Our permanent exhibition brings to you paintings made by Paul Kondas, the most famous self-taught artist in Estonia; paintings belong to the collection of Museum of Viljandi.
Short biography of Paul Kondas
Paul Kondas was born on March 31, 1900, in Uue-Põltsamaa parish, in Pauastvere (now renamed Uue-Põltsamaa), as a son of a local farmer. During 1921-23 he studied law and commerce at Tartu University. After that, in 1924, he left university and obtained pedagogical education in Valga.
He worked as a teacher and a schoolmaster in Suure-Jaani, Viljandi and Raudna until 1961.
Paul Kondas believed strongly in the beneficent and life-changing power of art. This explains his lifelong devotion to fine arts (painting, music, literature, theater and sculpture). Due to the practical needs of school theater he even developed his own theater theory. Kondas also wrote poetry and dramatic plays, he played different musical instruments (violin, piano, cello, flute, trombone etc.) quite well. Besides that, he was enthusiastic fisherman and hunter and loved to spend his time in nature.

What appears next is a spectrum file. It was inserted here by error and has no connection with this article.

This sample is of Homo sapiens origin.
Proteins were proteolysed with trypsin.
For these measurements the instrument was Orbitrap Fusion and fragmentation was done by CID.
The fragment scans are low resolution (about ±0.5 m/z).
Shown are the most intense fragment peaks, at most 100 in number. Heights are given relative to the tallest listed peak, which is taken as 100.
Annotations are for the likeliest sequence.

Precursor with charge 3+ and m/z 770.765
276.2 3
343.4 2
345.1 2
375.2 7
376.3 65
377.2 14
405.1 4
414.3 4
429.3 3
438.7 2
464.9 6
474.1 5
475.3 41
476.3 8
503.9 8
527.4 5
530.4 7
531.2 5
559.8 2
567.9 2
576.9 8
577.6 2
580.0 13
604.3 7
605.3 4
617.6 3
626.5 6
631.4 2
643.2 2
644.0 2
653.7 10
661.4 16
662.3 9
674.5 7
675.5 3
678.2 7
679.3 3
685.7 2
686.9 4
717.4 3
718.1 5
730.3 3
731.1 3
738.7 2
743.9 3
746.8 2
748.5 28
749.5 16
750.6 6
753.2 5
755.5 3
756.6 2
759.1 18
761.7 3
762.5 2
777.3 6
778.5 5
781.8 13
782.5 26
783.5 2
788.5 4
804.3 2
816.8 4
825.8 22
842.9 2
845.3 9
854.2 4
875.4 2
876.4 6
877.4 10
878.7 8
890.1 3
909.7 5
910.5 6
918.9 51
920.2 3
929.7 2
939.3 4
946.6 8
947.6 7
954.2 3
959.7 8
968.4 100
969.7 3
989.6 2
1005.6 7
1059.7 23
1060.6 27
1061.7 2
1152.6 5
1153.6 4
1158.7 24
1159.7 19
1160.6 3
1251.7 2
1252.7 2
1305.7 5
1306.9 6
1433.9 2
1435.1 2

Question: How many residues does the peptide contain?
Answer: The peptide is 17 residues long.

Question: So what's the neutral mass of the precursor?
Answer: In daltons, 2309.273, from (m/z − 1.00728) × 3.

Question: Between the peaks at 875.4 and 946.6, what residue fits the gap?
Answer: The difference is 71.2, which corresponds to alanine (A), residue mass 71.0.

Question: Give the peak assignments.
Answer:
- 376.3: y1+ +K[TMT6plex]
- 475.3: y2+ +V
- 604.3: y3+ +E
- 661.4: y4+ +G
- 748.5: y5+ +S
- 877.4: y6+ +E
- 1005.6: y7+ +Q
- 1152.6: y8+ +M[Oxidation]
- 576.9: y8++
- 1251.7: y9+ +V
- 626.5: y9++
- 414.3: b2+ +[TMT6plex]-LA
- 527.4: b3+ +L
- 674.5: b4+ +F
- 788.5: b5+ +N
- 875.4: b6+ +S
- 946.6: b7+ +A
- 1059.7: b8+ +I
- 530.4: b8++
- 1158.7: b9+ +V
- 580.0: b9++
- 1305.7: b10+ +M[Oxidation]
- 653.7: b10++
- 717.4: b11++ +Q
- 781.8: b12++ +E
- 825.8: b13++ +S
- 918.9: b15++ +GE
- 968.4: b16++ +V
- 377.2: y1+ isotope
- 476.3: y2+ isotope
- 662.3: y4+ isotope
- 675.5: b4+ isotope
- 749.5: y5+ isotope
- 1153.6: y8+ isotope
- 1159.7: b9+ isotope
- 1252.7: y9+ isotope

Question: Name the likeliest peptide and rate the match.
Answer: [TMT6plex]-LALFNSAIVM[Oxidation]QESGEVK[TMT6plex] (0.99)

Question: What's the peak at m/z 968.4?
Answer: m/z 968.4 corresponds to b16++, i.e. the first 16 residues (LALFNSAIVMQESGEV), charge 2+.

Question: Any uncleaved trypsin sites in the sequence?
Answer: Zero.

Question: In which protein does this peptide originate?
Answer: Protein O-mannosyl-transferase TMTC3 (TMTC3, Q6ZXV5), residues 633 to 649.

Kondas created the bigger part of his paintings during the Soviet Era. Kondas made his naive paintings from mid-1950s to early 1980s (about 40 paintings). Usually he spent quite a long time with one painting and worked in isolation from other people. Kondas’ paintings express childlike simplicity and present plenty of realistic details; thematically, however, they have several layers and are often allegorical. In many pictures, we can observe the artist’s vision of Paganism; the pictures depict mythical places, characters and events from traditional Estonian folk tales.
During his lifetime Kondas' work was presented in the World Encyclopedia of Naive Art (published in 1984) along with 700 other artists from all around the globe. His hometown public first saw his paintings at the end of 1988. In 1979, the Estonian film-maker Mark Soosaar made the documentary ‘Weekend Painters,’ which featured Paul Kondas among other artists. Paul Kondas died in Viljandi on August 7, 1985.
Viljandi Museum bought 26 of his paintings (6 of the paintings were double-sided) in 1986.